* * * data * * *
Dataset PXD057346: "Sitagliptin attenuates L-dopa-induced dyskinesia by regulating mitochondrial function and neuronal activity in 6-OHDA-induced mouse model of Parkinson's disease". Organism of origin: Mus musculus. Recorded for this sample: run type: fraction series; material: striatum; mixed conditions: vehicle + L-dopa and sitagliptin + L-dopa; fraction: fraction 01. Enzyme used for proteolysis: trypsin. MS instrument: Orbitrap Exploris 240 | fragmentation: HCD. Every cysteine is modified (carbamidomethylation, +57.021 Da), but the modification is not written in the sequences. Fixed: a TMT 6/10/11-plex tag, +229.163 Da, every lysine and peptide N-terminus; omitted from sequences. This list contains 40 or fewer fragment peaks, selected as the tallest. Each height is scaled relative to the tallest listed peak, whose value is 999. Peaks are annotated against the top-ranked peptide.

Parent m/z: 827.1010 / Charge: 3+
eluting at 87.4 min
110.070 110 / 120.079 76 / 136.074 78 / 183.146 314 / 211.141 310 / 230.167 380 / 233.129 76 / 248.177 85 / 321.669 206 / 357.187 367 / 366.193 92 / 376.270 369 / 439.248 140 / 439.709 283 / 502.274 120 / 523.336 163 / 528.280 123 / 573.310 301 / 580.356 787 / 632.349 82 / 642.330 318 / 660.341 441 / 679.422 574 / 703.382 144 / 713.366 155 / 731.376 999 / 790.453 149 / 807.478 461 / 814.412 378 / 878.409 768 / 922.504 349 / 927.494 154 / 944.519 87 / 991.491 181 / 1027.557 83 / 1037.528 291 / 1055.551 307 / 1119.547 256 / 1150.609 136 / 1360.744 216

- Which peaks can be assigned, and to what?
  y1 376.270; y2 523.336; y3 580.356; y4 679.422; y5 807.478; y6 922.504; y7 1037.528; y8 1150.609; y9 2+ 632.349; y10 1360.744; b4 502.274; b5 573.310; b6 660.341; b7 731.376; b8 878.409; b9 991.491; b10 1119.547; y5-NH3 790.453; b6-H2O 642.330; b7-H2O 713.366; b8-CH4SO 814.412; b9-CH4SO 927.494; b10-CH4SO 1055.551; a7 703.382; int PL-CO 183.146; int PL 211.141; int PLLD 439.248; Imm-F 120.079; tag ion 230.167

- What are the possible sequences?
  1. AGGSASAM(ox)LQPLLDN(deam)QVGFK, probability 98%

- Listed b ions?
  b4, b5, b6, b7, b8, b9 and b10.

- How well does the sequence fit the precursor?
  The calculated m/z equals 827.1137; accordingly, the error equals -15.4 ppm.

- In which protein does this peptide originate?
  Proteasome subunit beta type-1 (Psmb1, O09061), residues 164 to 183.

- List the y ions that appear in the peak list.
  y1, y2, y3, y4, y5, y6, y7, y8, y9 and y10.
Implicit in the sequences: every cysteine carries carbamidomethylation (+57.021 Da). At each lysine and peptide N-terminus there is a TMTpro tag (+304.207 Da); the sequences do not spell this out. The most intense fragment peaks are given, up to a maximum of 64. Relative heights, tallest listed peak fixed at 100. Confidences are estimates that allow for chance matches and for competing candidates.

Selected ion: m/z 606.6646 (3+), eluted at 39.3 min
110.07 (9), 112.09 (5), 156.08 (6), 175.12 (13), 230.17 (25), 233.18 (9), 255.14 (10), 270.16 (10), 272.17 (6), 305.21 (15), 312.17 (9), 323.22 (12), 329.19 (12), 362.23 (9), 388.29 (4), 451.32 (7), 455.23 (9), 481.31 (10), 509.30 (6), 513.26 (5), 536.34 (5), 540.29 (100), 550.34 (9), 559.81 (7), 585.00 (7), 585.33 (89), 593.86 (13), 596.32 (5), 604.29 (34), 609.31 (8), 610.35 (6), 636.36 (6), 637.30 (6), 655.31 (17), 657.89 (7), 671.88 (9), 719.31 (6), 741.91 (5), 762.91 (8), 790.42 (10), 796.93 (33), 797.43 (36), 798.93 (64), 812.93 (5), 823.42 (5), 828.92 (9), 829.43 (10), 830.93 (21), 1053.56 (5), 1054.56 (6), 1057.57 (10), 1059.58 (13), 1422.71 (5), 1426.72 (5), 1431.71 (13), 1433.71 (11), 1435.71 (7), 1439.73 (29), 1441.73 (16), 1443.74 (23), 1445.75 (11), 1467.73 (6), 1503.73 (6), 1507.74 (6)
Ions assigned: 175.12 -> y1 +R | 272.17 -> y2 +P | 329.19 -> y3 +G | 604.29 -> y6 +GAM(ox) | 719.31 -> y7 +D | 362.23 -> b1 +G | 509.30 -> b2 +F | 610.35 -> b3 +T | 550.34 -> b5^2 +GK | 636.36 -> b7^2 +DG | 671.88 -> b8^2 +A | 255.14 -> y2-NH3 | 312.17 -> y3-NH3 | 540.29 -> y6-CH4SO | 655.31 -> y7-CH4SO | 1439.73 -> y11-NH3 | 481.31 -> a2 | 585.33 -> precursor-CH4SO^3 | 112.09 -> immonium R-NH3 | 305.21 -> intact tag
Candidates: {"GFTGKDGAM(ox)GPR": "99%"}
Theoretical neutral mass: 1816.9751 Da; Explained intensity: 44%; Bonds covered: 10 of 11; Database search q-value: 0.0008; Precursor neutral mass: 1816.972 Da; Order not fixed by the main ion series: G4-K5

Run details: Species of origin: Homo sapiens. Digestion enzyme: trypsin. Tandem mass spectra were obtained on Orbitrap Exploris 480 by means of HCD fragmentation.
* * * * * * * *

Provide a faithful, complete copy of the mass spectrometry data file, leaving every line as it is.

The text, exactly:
Dataset PXD057346: "Sitagliptin attenuates L-dopa-induced dyskinesia by regulating mitochondrial function and neuronal activity in 6-OHDA-induced mouse model of Parkinson's disease". Organism of origin: Mus musculus. Recorded for this sample: run type: fraction series; material: striatum; mixed conditions: vehicle + L-dopa and sitagliptin + L-dopa; fraction: fraction 01. Enzyme used for proteolysis: trypsin. MS instrument: Orbitrap Exploris 240 | fragmentation: HCD. Every cysteine is modified (carbamidomethylation, +57.021 Da), but the modification is not written in the sequences. Fixed: a TMT 6/10/11-plex tag, +229.163 Da, every lysine and peptide N-terminus; omitted from sequences. This list contains 40 or fewer fragment peaks, selected as the tallest. Each height is scaled relative to the tallest listed peak, whose value is 999. Peaks are annotated against the top-ranked peptide.

Parent m/z: 827.1010 / Charge: 3+
eluting at 87.4 min
110.070 110 / 120.079 76 / 136.074 78 / 183.146 314 / 211.141 310 / 230.167 380 / 233.129 76 / 248.177 85 / 321.669 206 / 357.187 367 / 366.193 92 / 376.270 369 / 439.248 140 / 439.709 283 / 502.274 120 / 523.336 163 / 528.280 123 / 573.310 301 / 580.356 787 / 632.349 82 / 642.330 318 / 660.341 441 / 679.422 574 / 703.382 144 / 713.366 155 / 731.376 999 / 790.453 149 / 807.478 461 / 814.412 378 / 878.409 768 / 922.504 349 / 927.494 154 / 944.519 87 / 991.491 181 / 1027.557 83 / 1037.528 291 / 1055.551 307 / 1119.547 256 / 1150.609 136 / 1360.744 216

- Which peaks can be assigned, and to what?
  y1 376.270; y2 523.336; y3 580.356; y4 679.422; y5 807.478; y6 922.504; y7 1037.528; y8 1150.609; y9 2+ 632.349; y10 1360.744; b4 502.274; b5 573.310; b6 660.341; b7 731.376; b8 878.409; b9 991.491; b10 1119.547; y5-NH3 790.453; b6-H2O 642.330; b7-H2O 713.366; b8-CH4SO 814.412; b9-CH4SO 927.494; b10-CH4SO 1055.551; a7 703.382; int PL-CO 183.146; int PL 211.141; int PLLD 439.248; Imm-F 120.079; tag ion 230.167

- What are the possible sequences?
  1. AGGSASAM(ox)LQPLLDN(deam)QVGFK, probability 98%

- Listed b ions?
  b4, b5, b6, b7, b8, b9 and b10.

- How well does the sequence fit the precursor?
  The calculated m/z equals 827.1137; accordingly, the error equals -15.4 ppm.

- In which protein does this peptide originate?
  Proteasome subunit beta type-1 (Psmb1, O09061), residues 164 to 183.

- List the y ions that appear in the peak list.
  y1, y2, y3, y4, y5, y6, y7, y8, y9 and y10.
Implicit in the sequences: every cysteine carries carbamidomethylation (+57.021 Da). At each lysine and peptide N-terminus there is a TMTpro tag (+304.207 Da); the sequences do not spell this out. The most intense fragment peaks are given, up to a maximum of 64. Relative heights, tallest listed peak fixed at 100. Confidences are estimates that allow for chance matches and for competing candidates.

Selected ion: m/z 606.6646 (3+), eluted at 39.3 min
110.07 (9), 112.09 (5), 156.08 (6), 175.12 (13), 230.17 (25), 233.18 (9), 255.14 (10), 270.16 (10), 272.17 (6), 305.21 (15), 312.17 (9), 323.22 (12), 329.19 (12), 362.23 (9), 388.29 (4), 451.32 (7), 455.23 (9), 481.31 (10), 509.30 (6), 513.26 (5), 536.34 (5), 540.29 (100), 550.34 (9), 559.81 (7), 585.00 (7), 585.33 (89), 593.86 (13), 596.32 (5), 604.29 (34), 609.31 (8), 610.35 (6), 636.36 (6), 637.30 (6), 655.31 (17), 657.89 (7), 671.88 (9), 719.31 (6), 741.91 (5), 762.91 (8), 790.42 (10), 796.93 (33), 797.43 (36), 798.93 (64), 812.93 (5), 823.42 (5), 828.92 (9), 829.43 (10), 830.93 (21), 1053.56 (5), 1054.56 (6), 1057.57 (10), 1059.58 (13), 1422.71 (5), 1426.72 (5), 1431.71 (13), 1433.71 (11), 1435.71 (7), 1439.73 (29), 1441.73 (16), 1443.74 (23), 1445.75 (11), 1467.73 (6), 1503.73 (6), 1507.74 (6)
Ions assigned: 175.12 -> y1 +R | 272.17 -> y2 +P | 329.19 -> y3 +G | 604.29 -> y6 +GAM(ox) | 719.31 -> y7 +D | 362.23 -> b1 +G | 509.30 -> b2 +F | 610.35 -> b3 +T | 550.34 -> b5^2 +GK | 636.36 -> b7^2 +DG | 671.88 -> b8^2 +A | 255.14 -> y2-NH3 | 312.17 -> y3-NH3 | 540.29 -> y6-CH4SO | 655.31 -> y7-CH4SO | 1439.73 -> y11-NH3 | 481.31 -> a2 | 585.33 -> precursor-CH4SO^3 | 112.09 -> immonium R-NH3 | 305.21 -> intact tag
Candidates: {"GFTGKDGAM(ox)GPR": "99%"}
Theoretical neutral mass: 1816.9751 Da; Explained intensity: 44%; Bonds covered: 10 of 11; Database search q-value: 0.0008; Precursor neutral mass: 1816.972 Da; Order not fixed by the main ion series: G4-K5

Run details: Species of origin: Homo sapiens. Digestion enzyme: trypsin. Tandem mass spectra were obtained on Orbitrap Exploris 480 by means of HCD fragmentation.